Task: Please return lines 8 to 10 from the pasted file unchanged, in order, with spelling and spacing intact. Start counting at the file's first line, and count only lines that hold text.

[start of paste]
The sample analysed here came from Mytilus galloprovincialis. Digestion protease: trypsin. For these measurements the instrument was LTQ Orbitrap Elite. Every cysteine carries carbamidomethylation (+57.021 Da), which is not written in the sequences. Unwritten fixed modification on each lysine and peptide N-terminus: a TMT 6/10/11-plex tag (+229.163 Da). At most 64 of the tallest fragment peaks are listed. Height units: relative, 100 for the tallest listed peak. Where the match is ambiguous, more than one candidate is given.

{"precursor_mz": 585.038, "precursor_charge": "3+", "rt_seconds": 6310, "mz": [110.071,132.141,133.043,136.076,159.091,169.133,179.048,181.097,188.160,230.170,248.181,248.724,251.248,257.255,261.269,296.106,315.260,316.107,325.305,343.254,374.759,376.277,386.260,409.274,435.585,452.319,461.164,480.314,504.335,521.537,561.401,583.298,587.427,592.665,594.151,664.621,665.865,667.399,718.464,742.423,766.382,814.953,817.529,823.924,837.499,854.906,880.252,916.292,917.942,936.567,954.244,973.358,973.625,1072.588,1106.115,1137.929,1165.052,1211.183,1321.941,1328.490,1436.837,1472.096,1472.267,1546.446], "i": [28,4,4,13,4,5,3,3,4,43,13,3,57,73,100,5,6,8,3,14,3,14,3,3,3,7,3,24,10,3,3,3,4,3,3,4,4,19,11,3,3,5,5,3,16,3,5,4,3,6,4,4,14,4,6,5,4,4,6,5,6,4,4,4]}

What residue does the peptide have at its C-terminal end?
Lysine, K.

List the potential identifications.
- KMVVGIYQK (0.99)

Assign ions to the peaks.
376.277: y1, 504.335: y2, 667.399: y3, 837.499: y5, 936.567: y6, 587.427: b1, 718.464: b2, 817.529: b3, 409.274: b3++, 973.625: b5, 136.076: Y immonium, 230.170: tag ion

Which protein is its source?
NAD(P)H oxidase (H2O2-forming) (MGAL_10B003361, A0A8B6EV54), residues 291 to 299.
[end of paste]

376.277: y1, 504.335: y2, 667.399: y3, 837.499: y5, 936.567: y6, 587.427: b1, 718.464: b2, 817.529: b3, 409.274: b3++, 973.625: b5, 136.076: Y immonium, 230.170: tag ion

Which protein is its source?
NAD(P)H oxidase (H2O2-forming) (MGAL_10B003361, A0A8B6EV54), residues 291 to 299.